The preferred embodiment of the invention is designed and intended for measuring the speed of a wheel of a vehicle, and particularly for detecting the speed of a wheel of a truck in an anti-skid control system. In such a system the speed of each driver wheel is measured, the speeds are compared electronically and the difference signal, if any, used to control the application of brakes to the wheel which is turning more rapidly. This system on articulated trucks will reduce the tendency of such trucks to skid and jackknife. The measurement of truck wheel speed with sufficient accuracy to establish a reliable difference signal presents several problems which, as will appear, are either eliminated or minimized by the digital system disclosed herein. One problem is interference from electrical noise, as from the truck ignition system and other electrical equipment. Another problem is that the wheel speed to be measured may range from two miles per hour to ninety miles per hour, an extremely wide range to be handled by analog techniques. Furthermore, where the wheel rotation is sensed by a pick up element adjacent the wheel itself, or at a plate which rotates with the wheel, if the spacing between the sensor and wheel or plate which is sensed is not constant as the wheel rotates, an analog signal is established as a result of the spacing variation as the wheel rotates. At high speeds the analog runout signal has a frequency which is comparable with that of the desired signal at low wheel speeds. Wheel vibration introduces a further undesired variable. This is particularly troublesome if the brakes have been applied to a wheel causing it to stop rotation but vibration which then occurs is interpreted as continuing wheel rotation. The anti-skid system acts to increase the force of brake application to the wheel that is already locked, inducing a skid situation rather than eliminating it.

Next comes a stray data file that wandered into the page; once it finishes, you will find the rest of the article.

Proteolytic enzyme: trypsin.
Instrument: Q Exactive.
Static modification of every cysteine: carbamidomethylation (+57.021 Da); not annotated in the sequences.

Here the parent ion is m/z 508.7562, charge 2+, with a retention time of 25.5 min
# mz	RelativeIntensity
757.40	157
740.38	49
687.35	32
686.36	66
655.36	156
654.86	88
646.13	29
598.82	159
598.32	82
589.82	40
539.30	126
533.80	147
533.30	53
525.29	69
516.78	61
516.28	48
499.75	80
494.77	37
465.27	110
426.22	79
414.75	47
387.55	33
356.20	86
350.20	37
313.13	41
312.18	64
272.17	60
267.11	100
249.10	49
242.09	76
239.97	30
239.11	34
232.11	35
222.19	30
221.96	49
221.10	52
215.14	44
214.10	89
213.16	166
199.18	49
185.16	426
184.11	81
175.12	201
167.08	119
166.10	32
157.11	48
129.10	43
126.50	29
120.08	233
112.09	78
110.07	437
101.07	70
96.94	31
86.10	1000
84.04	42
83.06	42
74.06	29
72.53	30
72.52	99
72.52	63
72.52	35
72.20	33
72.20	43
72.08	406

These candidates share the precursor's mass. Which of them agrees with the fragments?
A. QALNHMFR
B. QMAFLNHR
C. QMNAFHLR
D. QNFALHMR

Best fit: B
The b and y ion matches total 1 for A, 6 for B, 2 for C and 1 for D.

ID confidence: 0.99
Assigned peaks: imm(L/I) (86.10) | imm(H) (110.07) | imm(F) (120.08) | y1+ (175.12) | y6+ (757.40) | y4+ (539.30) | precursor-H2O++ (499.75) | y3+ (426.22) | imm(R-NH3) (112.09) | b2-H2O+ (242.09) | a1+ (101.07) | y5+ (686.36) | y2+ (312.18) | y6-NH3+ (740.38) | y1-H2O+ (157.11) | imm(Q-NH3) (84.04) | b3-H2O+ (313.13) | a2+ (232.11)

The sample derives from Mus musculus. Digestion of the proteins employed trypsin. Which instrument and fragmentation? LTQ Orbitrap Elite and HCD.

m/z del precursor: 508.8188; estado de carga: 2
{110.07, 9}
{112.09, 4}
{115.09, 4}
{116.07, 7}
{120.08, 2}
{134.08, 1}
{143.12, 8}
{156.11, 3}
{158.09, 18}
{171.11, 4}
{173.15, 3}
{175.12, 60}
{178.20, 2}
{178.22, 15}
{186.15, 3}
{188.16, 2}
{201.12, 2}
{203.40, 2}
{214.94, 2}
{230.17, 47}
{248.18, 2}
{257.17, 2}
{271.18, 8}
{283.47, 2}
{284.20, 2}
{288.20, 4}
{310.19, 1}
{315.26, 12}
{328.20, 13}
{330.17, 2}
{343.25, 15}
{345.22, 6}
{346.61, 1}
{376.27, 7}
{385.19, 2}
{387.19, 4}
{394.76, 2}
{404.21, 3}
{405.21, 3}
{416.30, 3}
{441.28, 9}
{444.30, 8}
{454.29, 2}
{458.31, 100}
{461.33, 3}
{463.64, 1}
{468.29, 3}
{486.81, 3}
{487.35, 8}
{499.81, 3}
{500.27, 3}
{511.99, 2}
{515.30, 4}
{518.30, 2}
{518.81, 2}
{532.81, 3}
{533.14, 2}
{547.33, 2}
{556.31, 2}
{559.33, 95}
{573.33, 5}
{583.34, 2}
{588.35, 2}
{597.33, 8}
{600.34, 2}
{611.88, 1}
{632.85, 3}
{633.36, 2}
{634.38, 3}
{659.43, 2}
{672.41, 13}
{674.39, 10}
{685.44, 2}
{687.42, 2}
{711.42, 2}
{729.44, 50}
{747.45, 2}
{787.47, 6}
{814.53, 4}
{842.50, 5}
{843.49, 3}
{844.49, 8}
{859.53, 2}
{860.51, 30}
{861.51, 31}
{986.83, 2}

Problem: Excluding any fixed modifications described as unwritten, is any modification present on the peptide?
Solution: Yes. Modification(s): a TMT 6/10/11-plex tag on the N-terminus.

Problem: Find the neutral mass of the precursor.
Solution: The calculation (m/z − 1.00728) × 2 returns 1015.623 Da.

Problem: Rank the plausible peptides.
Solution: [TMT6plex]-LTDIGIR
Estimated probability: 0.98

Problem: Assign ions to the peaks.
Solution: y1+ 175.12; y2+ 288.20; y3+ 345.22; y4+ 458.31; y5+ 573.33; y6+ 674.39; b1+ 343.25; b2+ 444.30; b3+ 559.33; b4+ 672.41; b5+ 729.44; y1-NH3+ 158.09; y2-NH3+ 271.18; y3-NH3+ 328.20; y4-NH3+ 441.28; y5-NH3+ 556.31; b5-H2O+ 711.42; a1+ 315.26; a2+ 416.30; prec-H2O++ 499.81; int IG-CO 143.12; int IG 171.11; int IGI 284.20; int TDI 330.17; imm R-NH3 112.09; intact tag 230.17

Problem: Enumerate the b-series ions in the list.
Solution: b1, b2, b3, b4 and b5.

The multiple sensor, digital system disclosed herein provides an accurate wheel speed output signal which is free from false information.
A plate 10, FIGS. 2 and 3, is secured to the wheel whose speed is to be measured and has an array of ribs or teeth 11 and slots 12 formed adjacent its periphery. It has been typical in the past to measure speeds by sensing the teeth on the periphery of a spur gear, see Gee U.S. Pat. No. 3,721,968, and it is common to refer to teeth in discussing such speed sensing. The radial ribs 11 are called teeth herein, in accordance with this practice. The teeth and slots extend radially and have equal widths. Three magnetic pickups 13a, 13b and 13c are mounted in spaced relation to the peripheral surface of plate 10 adjacent the teeth and slots 11, 12. As the teeth and slots move past the magnetic pickups, signals are induced in the coils of the pickups which provide the input to the detector. The three magnetic pickups 13 use three pole pieces 15a, 15b and 15c, each of which has a diameter comparable to the width of the teeth 11 and slots 12. As seen in FIG. 3, the end of each pole piece 15 has a nominal spacing from the plate surface of the order of 0.040 inch. However, the spacing may vary plus or minus 0.020 inch as a result of eccentricity in the plate mounting. A pair of permanent magnets 16' and 16" establish a pair of magnetic fields through the cores 15 and plate 10. The flux of the field through each core 15 varies as the adjacent teeth 11 and slots 12 move past the end of the associated pole piece. Three coils 17a, 17b and 17c respectively surround pole pieces 15a, 15b and 15c, each mounted on an associated bobbin of generally rectangular cross-section, as seen in FIG. 2. As the magnetic flux through each pole piece 15 changes, a voltage is induced in the associated coil 17. In a specific installation for measuring truck wheel speed, a plate having 120 teeth and 120 slots is mounted on the truck wheel. The width of each tooth and each slot is 0.109 inch. Each pole piece 15, as shown in FIG. 2, has a radial extent of 0.250 inch and a transverse or circumferential extent of 0.093 inch. For a range of truck speeds from 2 miles per hour to 90 miles per hour, the output of the magnetic pickup has a frequency range from 34 Hz to 1500 Hz.